THE TASO DIARY. Other Japanese works similar to the Pillow Book. I start and quickly conclude it’s nothing; but I proceed and, before I know it, I find myself quite engaged.
--“The sliding screen in the back of the hall”
--“A preacher ought to be good looking.”
--“It is so stiflingly hot”
--“Yesterday, after some time had passed and I had grown accustomed to Court service …”
--“It is getting so dark that I can scarcely go on writing; and my brush is all worn out. Yet I should like to add a few things before I end”
UNSERIOUSNESS. Shonagon’s heroic banishment of the serious. What today provides more opportunities for banality than the confession, the memoir, the diary, the evacuation of the self? Instead of revelation, confrontation, drama, … Shonagon makes lists. Inventories.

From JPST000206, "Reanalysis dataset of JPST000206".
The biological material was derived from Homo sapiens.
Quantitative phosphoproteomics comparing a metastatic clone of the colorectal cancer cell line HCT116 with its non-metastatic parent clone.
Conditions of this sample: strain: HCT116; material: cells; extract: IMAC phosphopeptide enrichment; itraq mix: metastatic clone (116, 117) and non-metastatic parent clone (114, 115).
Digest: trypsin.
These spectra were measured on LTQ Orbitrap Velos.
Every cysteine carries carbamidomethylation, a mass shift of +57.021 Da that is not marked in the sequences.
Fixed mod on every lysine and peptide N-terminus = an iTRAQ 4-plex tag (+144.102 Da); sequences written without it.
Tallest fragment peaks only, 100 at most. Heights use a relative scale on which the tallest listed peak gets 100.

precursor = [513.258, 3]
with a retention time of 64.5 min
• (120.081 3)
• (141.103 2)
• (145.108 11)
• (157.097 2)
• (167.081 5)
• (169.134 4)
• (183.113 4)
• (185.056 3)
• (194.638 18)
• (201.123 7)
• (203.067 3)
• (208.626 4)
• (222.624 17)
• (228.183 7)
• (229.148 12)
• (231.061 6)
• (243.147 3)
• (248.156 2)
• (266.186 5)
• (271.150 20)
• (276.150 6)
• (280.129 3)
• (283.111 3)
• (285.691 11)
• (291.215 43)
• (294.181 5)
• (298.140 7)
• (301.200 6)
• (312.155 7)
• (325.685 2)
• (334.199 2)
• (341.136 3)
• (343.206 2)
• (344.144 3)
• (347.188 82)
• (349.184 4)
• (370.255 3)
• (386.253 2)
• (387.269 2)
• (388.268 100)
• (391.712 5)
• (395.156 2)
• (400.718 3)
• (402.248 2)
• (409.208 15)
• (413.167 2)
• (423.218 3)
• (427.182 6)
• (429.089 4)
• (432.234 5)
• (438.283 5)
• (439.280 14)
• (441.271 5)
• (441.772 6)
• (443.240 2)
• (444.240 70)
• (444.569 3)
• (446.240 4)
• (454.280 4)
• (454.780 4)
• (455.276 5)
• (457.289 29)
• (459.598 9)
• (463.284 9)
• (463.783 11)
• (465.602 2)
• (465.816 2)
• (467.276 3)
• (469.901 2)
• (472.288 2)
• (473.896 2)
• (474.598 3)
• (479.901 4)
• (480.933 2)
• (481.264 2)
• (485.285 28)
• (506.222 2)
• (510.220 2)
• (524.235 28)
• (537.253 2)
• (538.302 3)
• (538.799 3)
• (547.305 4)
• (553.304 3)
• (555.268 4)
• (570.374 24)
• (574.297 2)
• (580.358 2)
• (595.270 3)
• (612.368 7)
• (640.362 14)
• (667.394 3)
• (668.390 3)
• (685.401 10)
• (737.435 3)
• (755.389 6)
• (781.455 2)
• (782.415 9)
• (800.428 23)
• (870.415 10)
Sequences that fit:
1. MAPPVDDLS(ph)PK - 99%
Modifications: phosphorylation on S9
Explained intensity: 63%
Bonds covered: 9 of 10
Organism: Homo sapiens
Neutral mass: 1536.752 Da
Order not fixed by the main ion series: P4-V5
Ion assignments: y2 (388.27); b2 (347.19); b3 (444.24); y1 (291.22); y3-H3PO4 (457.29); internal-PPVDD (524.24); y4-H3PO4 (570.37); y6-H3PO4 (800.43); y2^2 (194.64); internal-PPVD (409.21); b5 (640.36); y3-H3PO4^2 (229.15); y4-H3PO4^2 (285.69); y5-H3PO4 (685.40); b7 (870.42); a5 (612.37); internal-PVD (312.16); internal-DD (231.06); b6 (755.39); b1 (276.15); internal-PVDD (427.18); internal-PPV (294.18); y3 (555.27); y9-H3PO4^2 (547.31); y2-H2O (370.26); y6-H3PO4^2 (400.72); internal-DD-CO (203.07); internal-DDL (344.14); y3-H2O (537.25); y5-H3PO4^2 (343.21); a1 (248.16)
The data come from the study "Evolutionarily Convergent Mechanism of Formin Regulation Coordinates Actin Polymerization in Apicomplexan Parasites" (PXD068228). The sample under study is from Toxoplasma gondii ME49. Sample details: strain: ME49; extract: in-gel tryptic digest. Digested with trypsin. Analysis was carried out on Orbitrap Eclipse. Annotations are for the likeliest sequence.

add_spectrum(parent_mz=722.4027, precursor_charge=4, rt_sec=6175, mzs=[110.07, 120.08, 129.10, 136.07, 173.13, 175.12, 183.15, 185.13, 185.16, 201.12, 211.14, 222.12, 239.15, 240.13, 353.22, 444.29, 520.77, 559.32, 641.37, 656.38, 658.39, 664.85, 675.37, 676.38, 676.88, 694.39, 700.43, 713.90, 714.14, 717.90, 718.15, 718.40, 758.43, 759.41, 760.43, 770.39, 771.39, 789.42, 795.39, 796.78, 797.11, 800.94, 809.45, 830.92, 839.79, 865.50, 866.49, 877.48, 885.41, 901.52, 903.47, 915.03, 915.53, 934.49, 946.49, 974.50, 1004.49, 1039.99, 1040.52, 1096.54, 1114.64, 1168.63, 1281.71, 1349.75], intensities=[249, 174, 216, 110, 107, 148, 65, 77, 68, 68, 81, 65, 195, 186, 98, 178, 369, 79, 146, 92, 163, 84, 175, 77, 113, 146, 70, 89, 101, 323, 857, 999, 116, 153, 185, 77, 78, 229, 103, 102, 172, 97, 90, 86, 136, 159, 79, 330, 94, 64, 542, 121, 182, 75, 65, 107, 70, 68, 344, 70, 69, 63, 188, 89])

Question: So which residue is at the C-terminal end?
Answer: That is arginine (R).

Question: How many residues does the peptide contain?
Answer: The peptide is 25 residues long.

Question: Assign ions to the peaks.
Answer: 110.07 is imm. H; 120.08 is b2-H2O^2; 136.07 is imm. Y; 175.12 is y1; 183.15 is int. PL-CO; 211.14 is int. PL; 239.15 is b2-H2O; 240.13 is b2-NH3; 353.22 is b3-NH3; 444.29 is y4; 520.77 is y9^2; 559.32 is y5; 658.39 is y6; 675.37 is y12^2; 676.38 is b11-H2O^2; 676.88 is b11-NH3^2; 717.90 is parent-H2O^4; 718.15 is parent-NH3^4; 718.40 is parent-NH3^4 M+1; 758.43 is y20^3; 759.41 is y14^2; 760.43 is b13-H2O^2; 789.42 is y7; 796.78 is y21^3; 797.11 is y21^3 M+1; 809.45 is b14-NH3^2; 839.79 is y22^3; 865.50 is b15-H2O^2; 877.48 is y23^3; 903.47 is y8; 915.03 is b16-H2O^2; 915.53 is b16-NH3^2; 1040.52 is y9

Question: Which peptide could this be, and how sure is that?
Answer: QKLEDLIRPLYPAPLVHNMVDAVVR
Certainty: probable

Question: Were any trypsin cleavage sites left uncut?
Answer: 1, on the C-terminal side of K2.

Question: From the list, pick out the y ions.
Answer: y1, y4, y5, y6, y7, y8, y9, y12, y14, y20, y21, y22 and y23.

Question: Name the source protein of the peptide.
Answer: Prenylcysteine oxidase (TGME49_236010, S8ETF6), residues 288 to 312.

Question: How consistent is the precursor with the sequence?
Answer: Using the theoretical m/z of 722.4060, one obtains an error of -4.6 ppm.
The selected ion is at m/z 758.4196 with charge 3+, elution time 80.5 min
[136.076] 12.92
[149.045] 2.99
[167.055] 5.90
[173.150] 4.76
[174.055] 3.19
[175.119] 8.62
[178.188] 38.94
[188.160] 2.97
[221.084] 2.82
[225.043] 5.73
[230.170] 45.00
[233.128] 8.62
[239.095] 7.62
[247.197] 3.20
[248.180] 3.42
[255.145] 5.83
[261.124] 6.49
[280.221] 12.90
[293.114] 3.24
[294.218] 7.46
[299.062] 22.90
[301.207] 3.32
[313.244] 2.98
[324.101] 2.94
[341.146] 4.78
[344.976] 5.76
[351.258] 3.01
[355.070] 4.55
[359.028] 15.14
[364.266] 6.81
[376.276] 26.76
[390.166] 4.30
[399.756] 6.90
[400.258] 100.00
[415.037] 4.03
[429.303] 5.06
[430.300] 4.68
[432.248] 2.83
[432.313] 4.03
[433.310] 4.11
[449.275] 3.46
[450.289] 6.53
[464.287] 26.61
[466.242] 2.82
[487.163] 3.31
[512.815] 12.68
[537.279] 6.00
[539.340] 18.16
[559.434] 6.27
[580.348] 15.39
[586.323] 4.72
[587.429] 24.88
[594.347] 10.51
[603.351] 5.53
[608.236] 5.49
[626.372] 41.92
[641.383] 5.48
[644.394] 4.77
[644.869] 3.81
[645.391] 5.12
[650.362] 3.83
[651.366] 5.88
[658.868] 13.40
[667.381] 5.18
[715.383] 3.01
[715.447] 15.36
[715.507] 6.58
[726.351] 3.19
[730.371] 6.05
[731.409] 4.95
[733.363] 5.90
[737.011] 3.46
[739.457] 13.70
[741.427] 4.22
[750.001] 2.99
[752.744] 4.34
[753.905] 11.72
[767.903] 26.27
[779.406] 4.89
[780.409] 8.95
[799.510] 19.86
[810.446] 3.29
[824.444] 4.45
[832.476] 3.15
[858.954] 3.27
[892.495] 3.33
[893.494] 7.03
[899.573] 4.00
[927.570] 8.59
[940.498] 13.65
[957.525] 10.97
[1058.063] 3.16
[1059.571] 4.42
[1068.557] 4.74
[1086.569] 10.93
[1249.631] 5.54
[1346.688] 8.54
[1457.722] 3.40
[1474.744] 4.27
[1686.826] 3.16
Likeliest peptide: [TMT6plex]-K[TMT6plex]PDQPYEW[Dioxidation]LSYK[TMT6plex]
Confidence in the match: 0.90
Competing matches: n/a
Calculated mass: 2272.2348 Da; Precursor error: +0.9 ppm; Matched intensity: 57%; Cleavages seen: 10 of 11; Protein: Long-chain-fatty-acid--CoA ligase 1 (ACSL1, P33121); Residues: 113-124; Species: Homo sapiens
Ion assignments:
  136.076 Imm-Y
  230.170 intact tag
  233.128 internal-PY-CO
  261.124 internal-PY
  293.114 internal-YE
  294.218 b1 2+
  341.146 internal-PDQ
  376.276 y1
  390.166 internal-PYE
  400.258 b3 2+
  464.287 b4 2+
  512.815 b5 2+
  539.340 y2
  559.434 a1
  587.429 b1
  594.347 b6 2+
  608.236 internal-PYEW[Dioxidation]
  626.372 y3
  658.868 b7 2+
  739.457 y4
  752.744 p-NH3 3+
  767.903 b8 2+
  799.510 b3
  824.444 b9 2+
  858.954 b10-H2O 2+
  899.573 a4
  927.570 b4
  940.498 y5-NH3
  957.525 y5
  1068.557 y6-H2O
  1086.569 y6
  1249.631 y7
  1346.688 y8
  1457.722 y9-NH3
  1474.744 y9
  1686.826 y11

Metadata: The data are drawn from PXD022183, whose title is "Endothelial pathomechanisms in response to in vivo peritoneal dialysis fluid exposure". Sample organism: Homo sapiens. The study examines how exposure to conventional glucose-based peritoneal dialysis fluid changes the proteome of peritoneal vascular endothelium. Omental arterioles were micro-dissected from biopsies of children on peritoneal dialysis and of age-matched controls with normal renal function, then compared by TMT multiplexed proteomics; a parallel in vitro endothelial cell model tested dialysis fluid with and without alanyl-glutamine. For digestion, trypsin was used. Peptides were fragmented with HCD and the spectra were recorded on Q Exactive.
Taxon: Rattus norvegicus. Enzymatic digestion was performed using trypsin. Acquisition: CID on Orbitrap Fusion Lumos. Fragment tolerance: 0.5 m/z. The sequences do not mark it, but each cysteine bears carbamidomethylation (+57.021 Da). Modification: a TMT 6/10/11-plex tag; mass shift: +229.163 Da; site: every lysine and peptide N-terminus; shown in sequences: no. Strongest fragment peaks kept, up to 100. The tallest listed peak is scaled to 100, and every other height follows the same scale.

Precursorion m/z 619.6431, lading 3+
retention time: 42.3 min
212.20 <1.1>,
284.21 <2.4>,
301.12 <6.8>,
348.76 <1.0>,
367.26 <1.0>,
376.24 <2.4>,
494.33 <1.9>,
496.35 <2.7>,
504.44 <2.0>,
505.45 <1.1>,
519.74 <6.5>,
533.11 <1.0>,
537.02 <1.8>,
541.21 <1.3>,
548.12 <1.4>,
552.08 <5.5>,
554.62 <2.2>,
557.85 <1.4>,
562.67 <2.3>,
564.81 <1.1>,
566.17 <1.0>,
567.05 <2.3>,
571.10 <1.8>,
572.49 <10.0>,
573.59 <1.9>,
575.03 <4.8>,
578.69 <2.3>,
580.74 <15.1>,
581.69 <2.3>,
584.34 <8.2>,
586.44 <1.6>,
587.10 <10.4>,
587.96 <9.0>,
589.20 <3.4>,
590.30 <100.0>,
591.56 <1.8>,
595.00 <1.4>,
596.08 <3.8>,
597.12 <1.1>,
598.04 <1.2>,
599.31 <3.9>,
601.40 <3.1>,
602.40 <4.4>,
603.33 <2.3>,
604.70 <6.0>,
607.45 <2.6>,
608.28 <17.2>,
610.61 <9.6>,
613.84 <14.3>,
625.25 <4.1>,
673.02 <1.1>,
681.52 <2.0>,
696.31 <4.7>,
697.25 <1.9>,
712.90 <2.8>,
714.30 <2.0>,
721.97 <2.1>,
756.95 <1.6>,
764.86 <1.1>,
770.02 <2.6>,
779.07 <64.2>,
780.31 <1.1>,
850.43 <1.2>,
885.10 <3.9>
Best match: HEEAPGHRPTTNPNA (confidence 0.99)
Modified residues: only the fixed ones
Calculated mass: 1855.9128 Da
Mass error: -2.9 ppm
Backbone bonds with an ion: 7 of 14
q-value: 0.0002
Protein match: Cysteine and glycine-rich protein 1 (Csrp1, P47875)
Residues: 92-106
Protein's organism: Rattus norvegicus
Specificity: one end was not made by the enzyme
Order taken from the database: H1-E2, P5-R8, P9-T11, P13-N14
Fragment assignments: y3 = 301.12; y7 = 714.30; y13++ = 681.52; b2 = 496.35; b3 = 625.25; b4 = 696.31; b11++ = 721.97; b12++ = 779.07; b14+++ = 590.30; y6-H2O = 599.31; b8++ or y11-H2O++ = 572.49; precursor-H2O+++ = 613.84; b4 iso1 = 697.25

She excludes all direct treatment of serious topics. The persona she creates is worldly, conventional and self-satisfied. Passion, longing, dissent, suffering, adventure, heroism--the elements of most literature--are almost completely absent. At most, some of them appear incidentally as notes of distantly remembered or second-hand emotional color, highlighting a serene tableau. Characters make a vivid appearance, and are never heard of again. No one (least of all Shonagon) grows or even changes.
Shonagon challenges one to make lists, but not of priorities. She is not evaluating the importance of things, but the distinct pleasure or displeasure they cause. Making no claims about the state of anything, Shonagon sticks to reporting her responses. Radical empiricist. Anti-metaphysical.